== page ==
With one perfectly timed and placed review, Kerouac was launched — but not in the right direction, as it turned out. Maybe there was nowhere for him to go but down from that publication-day summit. During the 12 years he had left to live, he enjoyed all the advantages and disadvantages that come with fame and a devoted following. He could publish at will all the pieces of the autobiographical work he called the Duluoz Saga, and he could record his poetry with jazz musicians he admired like Al Cohn and Zoot Sims. The perks were there, but the second volume of his Collected Letters (Viking 1999), which covers the years from 1957 until his death at 47 in 1969, is wrenching to read if you care about the man, as countless readers do. Dean Moriarity (a.k.a Neal Cassady) is a fascinating rogue who helps lift On the Road into the company of American classics, but you never care about him the way you care about Kerouac.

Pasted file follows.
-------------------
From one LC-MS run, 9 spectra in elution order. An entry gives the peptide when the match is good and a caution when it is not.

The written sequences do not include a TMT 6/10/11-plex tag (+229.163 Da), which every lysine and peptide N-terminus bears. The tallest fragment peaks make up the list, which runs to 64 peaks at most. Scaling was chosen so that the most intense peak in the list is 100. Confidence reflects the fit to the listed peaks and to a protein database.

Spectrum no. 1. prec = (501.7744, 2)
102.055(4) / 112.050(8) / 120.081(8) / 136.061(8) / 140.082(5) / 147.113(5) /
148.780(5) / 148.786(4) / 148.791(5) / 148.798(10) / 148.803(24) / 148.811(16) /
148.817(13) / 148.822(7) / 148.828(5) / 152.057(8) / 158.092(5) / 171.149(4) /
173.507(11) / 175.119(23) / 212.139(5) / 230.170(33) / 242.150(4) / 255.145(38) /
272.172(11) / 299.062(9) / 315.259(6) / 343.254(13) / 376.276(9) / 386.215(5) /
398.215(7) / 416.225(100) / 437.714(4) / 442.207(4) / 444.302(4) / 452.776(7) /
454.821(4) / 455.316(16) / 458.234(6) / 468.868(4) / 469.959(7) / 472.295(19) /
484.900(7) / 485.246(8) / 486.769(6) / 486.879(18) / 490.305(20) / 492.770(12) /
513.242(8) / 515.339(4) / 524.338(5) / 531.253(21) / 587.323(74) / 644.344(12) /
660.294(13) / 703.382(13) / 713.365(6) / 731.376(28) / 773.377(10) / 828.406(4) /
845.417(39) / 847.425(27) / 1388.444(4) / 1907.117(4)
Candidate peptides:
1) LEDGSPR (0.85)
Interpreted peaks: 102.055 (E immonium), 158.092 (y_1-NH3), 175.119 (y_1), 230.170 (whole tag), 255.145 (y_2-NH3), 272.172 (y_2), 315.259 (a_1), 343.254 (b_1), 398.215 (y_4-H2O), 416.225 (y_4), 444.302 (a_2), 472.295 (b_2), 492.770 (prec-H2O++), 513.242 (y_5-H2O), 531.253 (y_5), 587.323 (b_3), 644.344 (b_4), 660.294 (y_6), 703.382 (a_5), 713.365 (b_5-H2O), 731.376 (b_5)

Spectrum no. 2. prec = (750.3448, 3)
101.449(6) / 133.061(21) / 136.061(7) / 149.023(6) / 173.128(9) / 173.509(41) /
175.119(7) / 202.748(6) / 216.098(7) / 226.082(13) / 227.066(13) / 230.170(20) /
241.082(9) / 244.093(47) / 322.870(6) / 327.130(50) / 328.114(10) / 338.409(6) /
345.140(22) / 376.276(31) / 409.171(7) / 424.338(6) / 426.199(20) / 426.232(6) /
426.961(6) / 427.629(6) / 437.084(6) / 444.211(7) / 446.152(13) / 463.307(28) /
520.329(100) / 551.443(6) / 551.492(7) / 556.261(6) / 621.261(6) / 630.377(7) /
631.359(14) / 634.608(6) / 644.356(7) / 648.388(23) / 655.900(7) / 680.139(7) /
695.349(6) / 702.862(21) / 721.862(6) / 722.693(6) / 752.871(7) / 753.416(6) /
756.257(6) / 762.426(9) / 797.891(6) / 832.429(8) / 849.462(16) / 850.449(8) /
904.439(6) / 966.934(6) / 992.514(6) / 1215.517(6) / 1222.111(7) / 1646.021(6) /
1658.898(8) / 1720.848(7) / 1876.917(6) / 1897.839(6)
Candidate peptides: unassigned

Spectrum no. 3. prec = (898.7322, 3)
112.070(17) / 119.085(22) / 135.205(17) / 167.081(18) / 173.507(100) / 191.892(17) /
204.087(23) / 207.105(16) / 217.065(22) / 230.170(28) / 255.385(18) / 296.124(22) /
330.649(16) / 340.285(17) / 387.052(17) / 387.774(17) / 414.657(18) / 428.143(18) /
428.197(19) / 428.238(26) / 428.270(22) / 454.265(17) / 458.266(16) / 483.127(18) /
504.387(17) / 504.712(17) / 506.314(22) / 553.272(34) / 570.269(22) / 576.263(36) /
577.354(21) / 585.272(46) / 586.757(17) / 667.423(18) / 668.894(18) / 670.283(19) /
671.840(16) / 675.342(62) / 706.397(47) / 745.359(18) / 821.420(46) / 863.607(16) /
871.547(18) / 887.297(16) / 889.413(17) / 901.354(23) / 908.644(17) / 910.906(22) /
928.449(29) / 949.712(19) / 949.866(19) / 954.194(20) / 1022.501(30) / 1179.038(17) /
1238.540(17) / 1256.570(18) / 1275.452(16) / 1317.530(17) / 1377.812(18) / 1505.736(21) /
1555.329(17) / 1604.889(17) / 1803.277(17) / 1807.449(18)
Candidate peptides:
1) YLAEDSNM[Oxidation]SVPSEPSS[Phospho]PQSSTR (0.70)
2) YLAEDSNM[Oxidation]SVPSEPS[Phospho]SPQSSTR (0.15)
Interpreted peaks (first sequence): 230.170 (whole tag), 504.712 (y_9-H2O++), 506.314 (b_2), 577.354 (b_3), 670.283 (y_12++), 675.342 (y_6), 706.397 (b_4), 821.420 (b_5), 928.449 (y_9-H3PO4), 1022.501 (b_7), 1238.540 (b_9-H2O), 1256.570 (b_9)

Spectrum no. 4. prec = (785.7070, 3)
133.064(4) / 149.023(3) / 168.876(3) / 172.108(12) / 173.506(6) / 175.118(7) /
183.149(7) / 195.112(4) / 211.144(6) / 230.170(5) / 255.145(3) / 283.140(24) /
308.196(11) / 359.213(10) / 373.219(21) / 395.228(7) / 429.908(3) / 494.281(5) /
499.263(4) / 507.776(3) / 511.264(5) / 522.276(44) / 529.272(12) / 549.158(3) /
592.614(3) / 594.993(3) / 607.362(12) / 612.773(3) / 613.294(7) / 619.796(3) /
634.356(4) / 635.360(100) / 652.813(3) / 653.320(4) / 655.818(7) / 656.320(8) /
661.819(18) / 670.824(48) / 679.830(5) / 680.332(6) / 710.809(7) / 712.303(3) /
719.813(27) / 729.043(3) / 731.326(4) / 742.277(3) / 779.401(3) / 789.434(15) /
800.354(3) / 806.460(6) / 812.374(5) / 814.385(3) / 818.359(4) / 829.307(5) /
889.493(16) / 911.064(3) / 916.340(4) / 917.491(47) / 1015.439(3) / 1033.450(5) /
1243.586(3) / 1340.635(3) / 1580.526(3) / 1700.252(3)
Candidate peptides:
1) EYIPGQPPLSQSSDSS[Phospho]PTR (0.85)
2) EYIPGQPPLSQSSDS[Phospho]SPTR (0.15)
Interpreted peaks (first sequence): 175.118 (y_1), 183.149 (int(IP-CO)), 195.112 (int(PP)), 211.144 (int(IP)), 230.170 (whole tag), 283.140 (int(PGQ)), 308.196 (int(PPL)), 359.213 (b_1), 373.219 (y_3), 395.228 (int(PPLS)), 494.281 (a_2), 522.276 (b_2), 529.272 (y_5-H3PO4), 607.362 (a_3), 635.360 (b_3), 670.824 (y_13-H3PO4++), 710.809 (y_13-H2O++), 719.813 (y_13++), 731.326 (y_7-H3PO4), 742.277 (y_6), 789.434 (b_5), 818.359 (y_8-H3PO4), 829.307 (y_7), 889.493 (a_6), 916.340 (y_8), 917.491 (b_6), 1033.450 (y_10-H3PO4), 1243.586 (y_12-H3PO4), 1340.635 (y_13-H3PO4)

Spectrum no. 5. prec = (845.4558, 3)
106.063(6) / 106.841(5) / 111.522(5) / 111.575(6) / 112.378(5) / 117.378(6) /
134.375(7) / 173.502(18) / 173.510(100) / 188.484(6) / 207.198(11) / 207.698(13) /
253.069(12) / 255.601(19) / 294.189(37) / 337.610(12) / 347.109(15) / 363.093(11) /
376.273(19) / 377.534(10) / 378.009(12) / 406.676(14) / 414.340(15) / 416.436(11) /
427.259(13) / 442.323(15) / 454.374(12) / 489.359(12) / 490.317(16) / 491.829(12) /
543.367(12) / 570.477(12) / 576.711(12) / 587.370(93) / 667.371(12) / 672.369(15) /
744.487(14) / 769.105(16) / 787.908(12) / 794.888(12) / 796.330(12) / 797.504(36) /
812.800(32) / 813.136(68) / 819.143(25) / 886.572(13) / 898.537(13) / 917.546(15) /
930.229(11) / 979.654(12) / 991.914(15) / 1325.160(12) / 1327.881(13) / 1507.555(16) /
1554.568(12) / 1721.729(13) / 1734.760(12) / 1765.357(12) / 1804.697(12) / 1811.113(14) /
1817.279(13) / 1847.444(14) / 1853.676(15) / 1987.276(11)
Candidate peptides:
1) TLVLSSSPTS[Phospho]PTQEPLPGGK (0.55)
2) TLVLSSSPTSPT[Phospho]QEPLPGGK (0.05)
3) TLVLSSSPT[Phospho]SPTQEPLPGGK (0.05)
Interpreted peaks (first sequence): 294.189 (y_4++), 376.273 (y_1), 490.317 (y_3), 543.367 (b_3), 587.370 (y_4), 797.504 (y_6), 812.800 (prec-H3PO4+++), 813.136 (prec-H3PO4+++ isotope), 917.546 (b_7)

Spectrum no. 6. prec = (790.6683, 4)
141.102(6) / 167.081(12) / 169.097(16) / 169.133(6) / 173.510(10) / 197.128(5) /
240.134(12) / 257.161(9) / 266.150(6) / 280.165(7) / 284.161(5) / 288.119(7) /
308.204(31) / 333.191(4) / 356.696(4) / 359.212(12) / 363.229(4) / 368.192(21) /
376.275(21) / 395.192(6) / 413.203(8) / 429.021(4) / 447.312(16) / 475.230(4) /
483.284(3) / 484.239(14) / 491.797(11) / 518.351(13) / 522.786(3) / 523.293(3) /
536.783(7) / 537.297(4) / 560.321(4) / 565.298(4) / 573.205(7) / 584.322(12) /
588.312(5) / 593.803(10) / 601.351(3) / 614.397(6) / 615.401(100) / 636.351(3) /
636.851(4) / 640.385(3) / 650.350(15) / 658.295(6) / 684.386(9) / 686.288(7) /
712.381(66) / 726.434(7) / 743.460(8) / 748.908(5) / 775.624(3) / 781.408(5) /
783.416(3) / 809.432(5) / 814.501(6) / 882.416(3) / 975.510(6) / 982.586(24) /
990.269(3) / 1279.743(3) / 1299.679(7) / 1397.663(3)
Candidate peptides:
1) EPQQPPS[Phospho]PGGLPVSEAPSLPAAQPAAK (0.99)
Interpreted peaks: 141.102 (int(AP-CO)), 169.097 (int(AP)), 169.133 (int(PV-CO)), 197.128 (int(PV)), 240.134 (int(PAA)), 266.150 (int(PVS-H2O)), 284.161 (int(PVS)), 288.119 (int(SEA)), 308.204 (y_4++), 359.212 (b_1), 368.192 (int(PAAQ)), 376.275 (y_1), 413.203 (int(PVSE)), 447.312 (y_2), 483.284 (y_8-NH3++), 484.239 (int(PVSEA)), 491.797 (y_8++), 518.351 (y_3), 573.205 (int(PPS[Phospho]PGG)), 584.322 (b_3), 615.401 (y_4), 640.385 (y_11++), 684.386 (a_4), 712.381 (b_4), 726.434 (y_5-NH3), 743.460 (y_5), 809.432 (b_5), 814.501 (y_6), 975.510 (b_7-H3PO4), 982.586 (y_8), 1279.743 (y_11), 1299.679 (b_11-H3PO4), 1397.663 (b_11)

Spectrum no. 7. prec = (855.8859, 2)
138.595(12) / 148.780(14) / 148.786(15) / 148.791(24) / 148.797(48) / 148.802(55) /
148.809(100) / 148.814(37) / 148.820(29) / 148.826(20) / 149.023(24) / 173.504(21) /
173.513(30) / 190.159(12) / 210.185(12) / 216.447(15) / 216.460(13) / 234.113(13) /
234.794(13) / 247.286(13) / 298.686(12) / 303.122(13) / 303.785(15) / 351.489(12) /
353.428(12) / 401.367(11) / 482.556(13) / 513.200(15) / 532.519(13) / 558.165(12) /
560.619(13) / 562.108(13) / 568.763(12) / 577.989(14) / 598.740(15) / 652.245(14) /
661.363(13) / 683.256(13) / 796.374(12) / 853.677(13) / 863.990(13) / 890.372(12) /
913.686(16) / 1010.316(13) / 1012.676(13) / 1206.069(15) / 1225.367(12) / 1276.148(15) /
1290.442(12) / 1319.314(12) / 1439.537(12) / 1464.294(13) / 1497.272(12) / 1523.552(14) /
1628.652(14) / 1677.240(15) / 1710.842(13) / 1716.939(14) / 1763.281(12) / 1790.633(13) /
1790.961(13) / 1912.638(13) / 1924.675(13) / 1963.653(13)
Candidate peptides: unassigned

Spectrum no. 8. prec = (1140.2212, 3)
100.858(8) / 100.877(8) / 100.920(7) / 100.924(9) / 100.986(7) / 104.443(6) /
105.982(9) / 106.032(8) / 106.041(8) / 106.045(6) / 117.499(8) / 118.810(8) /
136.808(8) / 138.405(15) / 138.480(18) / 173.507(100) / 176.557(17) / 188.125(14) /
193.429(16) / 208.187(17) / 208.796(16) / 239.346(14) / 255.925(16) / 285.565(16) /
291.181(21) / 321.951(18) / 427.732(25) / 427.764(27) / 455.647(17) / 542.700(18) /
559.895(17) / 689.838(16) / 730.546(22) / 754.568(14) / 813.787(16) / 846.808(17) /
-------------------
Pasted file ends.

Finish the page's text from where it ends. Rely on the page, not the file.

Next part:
However sad the denouement, it’s safe to say that Kerouac died knowing he’d realized his greatest dream, that of filling a shelf with a row of books comprising the novel of his life. Think of all the celebrated writers of the last fifty years. Is there one as truly beloved as Kerouac? It’s too easy to blame his drunken estrangement from his “generation” on the paradox of the role thrust upon him by a counter culture he was out of touch and sympathy with when the sixties exploded. Early on he may have enjoyed the idea of himself as the leader of the band he described in the single most important passage in his work, “the mad ones, the ones who are mad to live, mad to talk, mad to be saved, desirous of everything at the same time” and who “burn, burn, burn like fabulous yellow roman candles.” But he was not prepared to deal with the myriad distractions, temptations and other morally and psychically draining complexities that came with the role. Worse yet, after that fabulous send-off in the Times, he took more pounding in print than praise: he was gored and slashed, mocked and patronized for the rest of his life. The literary establishment treated him as a bad joke, one of the defining moments being when Truman Capote smugly lisped “That’s not writing, that’s typing” on some television talk show.